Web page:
Running Classic Applications
As briefly discussed in Chapter 1, "Setting Up Your Mac," the Classic environment is a way for you to operate some older Mac software while still using the newer Mac OS X operating system. Using Classic, almost any application that was functional in Mac OS 9 can run inside Mac OS X.
You must have at least 128MB of memory to use Classic. Also, a 400MHz G3 (or faster) computer is recommended. Why? Classic is a process running under Mac OS X. When it's in use, your computer is really supporting two operating systems simultaneously. As you can imagine, this is quite resource intensive.
The Classic environment needs to be launched only once during a Mac OS X login session, and it can be launched manually or automatically. After it's running, Classic remains active (but mostly unnoticeable) until you log out or manually force it to shut down.
How can you find out whether a piece of software on your hard drive is indeed a Classic application? You can always ask the Finder. Simply select the icon for the program in question and choose Get Info (or press Command-I) from the Finder's File menu. A Kind of Classic Application indicates that the software requires Classic to operate.
There are two ways to launch the Classic environment: through the Classic panel in System Preferences, as mentioned in the last chapter, or by double-clicking a Classic application.
First, let's start Classic from the System Preferences panel. Here's what to do:
Locate the System Preferences icon in the Dock and double-click it (the icon looks like a wall-mounted light switch) or choose System Preferences from the Apple menu.
In System Preferences, click the Classic icon to open its Preferences panel.
Click the Start/Stop tab of the Classic Preferences panel. Here you see several options, including a Stop or Start button for manually turning Classic off or on, Restart for when you want to reboot Classic, and Force Quit for when the Classic system is unresponsive after a crash.
In the Start/Stop tab, click the Start button to launch Classic. Mac OS 9 takes a few minutes to boot, and then you're ready to run your older applications.
Let's try the second way to launch Classic:
Locate an older, nonMac OS X application in your Mac OS 9 Applications folder, and double-click it.
Yes, there's only one step. If Classic isn't already running, it boots automatically before the application you've chosen is launched. It may take a little while for both Classic and the application you've launched to open and be ready for use. Remember that, after it's started, Classic remains in the background until you log out of Mac OS X or manually stop Classic. Even when you log out of all Classic applications, Classic itself is still running.
The Classic System Preferences panel shows the status of the Classic environmentthat is, whether or not it's running. Because Classic does not appear as an active task in the Dock, this is one way to check its status.
Although it's true that in most cases Classic will run until you log out or manually stop the process, it's still (like Mac OS 9 itself) susceptible to crashes. If Classic crashes, so do any applications running within it. You must restart the Classic process to continue working.
Using Classic Applications
The first time you open a Classic application, you'll notice that several interesting things happen.
Be careful not to alter settings in a Mac OS 9 control panel! When running Classic, the Mac OS X menu bar is replaced by the Mac OS 9 menu bar with a rainbow apple at the upper left in place of the solid-color one you usually see. Using the Mac OS 9 Apple menu, you can access all the earlier system's control panels and associated functionality. Settings in control panels such as Appearance and Sound are harmless enough, but it's possible to accidentally disrupt your network connections by working with the TCP/IP and AppleTalk control panels. It's best to avoid the Mac OS 9 control panels altogether.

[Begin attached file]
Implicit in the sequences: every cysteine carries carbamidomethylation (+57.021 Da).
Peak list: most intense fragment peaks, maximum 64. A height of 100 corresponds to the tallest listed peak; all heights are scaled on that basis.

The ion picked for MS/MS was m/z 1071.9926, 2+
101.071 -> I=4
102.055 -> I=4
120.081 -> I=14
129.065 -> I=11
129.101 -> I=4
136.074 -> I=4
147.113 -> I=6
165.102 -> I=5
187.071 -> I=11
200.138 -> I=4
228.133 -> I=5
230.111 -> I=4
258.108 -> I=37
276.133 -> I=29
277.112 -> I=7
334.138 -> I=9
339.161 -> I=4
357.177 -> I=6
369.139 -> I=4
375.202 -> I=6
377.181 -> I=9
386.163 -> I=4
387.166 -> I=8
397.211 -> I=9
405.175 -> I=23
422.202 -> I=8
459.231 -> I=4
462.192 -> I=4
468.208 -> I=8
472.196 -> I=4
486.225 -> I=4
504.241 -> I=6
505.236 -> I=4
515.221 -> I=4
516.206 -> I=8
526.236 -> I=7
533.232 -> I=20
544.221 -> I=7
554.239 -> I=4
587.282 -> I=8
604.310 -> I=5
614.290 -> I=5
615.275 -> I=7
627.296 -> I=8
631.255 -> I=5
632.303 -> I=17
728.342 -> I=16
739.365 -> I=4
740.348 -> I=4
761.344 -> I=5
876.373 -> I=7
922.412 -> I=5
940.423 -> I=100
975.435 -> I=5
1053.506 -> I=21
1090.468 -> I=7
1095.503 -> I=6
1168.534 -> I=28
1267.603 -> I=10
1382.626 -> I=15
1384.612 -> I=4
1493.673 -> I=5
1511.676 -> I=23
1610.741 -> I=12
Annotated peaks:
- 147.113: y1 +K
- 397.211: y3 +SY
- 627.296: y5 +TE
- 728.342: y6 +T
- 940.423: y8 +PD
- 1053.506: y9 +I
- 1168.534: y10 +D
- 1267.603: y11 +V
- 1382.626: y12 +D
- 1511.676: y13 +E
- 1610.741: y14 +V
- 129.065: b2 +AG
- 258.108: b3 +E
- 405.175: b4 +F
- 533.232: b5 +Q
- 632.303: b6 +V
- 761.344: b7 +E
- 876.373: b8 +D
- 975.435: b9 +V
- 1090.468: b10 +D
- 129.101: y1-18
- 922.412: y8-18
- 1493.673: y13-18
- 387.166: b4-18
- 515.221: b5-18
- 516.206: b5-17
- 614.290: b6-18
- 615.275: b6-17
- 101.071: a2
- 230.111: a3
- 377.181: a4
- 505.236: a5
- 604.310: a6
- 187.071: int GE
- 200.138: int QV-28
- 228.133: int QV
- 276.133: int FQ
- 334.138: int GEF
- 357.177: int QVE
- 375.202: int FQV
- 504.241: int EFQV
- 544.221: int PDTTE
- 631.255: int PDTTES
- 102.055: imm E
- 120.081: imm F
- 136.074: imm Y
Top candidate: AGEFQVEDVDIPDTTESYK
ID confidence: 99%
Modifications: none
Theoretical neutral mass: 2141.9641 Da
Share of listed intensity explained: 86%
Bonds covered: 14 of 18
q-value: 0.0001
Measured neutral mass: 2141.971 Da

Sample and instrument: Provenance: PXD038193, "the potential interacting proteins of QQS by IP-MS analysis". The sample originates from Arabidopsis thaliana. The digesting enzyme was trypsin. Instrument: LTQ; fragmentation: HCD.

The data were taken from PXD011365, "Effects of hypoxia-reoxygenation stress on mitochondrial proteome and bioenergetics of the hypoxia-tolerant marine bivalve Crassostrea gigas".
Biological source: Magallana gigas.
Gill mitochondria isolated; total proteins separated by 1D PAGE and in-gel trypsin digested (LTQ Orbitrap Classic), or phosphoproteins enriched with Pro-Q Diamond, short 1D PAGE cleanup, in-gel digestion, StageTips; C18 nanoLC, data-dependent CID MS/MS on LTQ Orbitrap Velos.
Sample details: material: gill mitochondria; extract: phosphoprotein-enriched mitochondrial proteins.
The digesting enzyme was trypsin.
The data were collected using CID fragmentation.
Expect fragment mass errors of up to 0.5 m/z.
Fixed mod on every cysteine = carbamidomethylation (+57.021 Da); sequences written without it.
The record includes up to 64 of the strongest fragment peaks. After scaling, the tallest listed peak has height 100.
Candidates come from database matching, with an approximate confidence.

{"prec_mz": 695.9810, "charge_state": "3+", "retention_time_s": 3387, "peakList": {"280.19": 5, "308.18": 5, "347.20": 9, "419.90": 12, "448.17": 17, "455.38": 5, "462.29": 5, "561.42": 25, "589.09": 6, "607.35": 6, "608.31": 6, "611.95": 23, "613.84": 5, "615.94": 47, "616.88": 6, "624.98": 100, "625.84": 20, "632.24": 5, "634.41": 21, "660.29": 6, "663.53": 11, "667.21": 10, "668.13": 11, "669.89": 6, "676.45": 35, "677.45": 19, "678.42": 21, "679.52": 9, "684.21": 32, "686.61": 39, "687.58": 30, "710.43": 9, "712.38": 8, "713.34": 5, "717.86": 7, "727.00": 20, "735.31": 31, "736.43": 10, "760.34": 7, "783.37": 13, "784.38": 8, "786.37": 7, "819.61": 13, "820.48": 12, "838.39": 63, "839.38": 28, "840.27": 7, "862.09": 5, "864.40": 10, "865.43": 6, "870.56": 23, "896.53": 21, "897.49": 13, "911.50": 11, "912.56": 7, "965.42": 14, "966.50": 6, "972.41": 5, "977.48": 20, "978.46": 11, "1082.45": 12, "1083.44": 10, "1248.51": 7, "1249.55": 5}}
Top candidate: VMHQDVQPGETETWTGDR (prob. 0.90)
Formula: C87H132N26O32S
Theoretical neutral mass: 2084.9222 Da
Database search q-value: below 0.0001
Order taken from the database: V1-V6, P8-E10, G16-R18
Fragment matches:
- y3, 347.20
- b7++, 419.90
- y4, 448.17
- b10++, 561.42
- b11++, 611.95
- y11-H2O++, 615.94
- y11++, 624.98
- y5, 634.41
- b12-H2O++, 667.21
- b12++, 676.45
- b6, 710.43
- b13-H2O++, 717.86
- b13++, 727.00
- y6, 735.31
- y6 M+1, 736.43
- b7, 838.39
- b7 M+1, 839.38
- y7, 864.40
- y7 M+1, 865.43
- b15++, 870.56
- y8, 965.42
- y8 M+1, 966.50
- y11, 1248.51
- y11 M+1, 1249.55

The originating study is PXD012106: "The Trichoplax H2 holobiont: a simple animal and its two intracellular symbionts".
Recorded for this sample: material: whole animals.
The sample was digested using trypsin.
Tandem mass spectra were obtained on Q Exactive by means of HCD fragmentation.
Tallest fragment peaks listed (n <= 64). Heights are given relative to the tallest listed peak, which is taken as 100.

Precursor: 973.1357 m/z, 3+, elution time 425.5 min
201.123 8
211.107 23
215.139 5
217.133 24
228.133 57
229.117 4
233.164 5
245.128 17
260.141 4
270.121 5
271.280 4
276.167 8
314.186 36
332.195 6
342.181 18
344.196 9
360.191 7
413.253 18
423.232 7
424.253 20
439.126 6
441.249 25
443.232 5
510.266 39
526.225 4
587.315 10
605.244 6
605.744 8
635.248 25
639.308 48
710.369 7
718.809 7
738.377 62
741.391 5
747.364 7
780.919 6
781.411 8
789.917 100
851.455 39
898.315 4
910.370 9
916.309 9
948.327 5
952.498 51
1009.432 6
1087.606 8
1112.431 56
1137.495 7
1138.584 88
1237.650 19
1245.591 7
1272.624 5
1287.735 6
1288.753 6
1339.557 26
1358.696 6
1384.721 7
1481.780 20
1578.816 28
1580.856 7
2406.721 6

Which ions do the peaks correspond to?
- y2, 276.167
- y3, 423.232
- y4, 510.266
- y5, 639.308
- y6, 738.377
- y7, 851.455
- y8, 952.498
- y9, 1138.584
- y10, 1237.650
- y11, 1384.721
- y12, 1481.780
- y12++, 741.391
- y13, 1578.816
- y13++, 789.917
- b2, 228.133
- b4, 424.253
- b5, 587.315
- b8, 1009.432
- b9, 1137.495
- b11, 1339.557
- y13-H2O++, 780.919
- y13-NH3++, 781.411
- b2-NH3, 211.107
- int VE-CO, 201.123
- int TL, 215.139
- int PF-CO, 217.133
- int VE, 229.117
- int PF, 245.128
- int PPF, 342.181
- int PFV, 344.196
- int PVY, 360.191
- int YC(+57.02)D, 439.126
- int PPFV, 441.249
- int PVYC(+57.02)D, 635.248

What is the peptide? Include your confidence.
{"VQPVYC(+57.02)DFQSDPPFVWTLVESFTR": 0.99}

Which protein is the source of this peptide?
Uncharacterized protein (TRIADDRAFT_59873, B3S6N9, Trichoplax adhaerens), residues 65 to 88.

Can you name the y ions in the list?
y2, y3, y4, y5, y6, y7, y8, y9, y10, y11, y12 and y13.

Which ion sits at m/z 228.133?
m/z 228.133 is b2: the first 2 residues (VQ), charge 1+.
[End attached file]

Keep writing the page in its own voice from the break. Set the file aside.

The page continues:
Visually, Classic applications look different from applications that run under OS X. These older applications appear just as they would under Mac OS 8 and 9. The Aqua appearance does not carry over to the windows, buttons, and other interface elements, but the Mac OS X Dock and Process Manager do recognize Classic applications.
After it starts, Classic is easy to use without extra detail about how it interacts with Mac OS X. You simply operate programs as you normally would. However, there are a few exceptions that might be confusing for you:
Copy and paste/drag and dropTwo of the most common means of moving data in the Mac OS suffer when working between native and Classic applications. It can take several seconds before data copied from one environment is available for pasting into another. Dragging and dropping text and images between native and Classic applications fails altogether.
FavoritesAlthough Favorites are available in the Mac OS 9 environment, they do not transfer between Classic and Mac OS X.
Open and Save dialog boxesMac OS X applications are aware of the special folders and files used by the system and take care to hide them. The same cannot be said for Classic applications. The Open and Save dialog boxes clearly show the invisible items. Although normal, these invisible files could be alarming to users not accustomed to seeing them.
Note that when using the Classic environment, applications still need to access all hardware through Mac OS X, so software trying to access hardware directly will fail for devices not compatible with Mac OS X. (See Chapter 7, "Choosing Peripheral Devices," for more information about devices compatible with your Mac.)
Users expecting a completely seamless work environment might be disappointed by these shortcomings, but they're relatively minor quirks in a very convenient arrangement.